Planning – Screening/Scoping opinions and Environmental Impact Assessments (EIA)
To search our public register for a Screening/Scoping opinion or EIA:
- Visit our Planning search
- Type into the first search bar (Search by reference, proposal details or address) and search for ‘Screening opinion’, ‘Scoping opinion’ or ‘EIA’ as required.
- If you wish to search for applications relating to a specific address or date, optional search fields have been provided to input this information.
- All applications encompassing your search will appear in list form.
The Town and Country Planning (Environmental Impact Assessment) Regulations 2011 Statutory Instrument 2011: 1824 – also known as the EIA Regulations - relate to certain types of development. The EIA Regulations place responsibilities on planning authorities and relate to the different stages of the environmental impact assessment (EIA) process.
Stage 1: Screening to determine whether EIA is required
Before the Council can request an EIA it must determine whether the proposal is classified as an ‘EIA development’, and decide whether an EIA is required in that particular case. This process is called 'screening'. There are two ways in which it can be applied:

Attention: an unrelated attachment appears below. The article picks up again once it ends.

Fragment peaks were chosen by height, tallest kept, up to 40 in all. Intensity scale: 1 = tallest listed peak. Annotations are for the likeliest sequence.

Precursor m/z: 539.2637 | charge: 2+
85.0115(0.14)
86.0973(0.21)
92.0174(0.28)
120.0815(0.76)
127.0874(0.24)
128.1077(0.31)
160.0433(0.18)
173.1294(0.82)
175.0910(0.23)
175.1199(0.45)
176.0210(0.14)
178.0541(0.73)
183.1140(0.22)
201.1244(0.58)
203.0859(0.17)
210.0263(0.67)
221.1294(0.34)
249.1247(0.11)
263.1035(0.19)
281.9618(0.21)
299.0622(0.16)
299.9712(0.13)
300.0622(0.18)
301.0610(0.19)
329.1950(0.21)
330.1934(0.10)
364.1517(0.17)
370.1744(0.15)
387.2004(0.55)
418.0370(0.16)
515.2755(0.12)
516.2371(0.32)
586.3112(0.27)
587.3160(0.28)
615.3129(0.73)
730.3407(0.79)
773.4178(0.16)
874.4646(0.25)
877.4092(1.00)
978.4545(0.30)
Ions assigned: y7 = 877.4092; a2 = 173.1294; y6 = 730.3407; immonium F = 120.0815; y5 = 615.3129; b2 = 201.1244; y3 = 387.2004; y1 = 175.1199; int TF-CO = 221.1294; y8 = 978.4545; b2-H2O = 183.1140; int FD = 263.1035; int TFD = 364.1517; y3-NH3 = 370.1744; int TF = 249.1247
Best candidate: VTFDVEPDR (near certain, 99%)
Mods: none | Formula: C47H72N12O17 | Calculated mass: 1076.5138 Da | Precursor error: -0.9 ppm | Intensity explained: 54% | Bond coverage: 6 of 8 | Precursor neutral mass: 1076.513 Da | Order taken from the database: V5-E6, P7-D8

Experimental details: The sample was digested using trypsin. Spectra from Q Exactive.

- A developer can ask the planning authority to give an EIA screening opinion before the application for planning permission is submitted.
- Where a planning application has been submitted without an environmental statement and no previous request has been made for a screening opinion, the planning authority has the right to adopt an EIA screening opinion, for the proposal, which will determine whether or not the scheme requires an EIA.
Stage 2: Scoping to determine what information should be covered by an EIA
Where a proposed scheme is determined to be an ‘EIA development’, the developer can ask the planning authority for advice on the scope of the information to be gathered during the EIA and to be covered in the environmental statement (which reports on the findings of the EIA). The planning authority has a period of five weeks within which to produce an EIA scoping opinion.
Stage 3: Reviewing the adequacy of environmental statements
Once an environmental statement has been submitted with a planning application the planning authority can request additional information if it considers the environmental statement to be inadequate. The adequacy of environmental statements is determined by comparison with the content requirements of the EIA Regulations.
We are unable to give informal advice by telephone, please refer to our planning webpages for guidance.Address: PO Box 15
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